Ref O.JA1476 1
It seems clear that, for the present at least, the Portuguese have decided against asking Indonesia to intervene. Their reasons are complex but they include: pride, a distrust of Indonesian intentions towards Portuguese Timor, a belief that integration (which would be the logical outcome of Indonesian intervention) at the present time would be contrary to the principle of self-determination and the wishes of the majority of the Timorese, and above all the admission (which would be inherent in any such request) that the Portuguese had failed to discharge their proper responsibilities in Timor.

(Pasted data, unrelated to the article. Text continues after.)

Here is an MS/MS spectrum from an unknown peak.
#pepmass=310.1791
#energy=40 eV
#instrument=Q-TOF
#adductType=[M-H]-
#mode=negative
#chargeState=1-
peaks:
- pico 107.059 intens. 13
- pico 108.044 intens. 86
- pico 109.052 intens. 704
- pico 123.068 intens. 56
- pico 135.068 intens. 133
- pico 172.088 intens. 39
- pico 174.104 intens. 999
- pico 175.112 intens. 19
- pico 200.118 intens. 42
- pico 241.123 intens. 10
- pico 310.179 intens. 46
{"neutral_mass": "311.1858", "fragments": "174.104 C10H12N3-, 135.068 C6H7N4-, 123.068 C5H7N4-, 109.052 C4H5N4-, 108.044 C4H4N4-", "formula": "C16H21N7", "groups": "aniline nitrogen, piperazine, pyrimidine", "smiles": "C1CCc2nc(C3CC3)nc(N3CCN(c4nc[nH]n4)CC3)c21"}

- For all the above reasons, the Portuguese are casting around for alternative courses of action. They now recognise that the UN is unlikely to be effective, that Australia is not going to be drawn into another civil war in South East Asia, and that only Indonesia can stop the fighting (but at a price which some senior officials-e.g. Cruz-believe will be high).
- As I see it, the Santos mission is partly designed as a holding operation and a means of putting off the crucial decision about requesting Indonesian intervention. My guess is that the Portuguese hope that the decision will be taken out of their hands and they will be relieved if Indonesia acts on its own initiative, thus absolving Portugal (as the Portuguese would see it) from whatever happens thereafter.
COOPER [NAA: Al0463, 801/13/11/1, xii]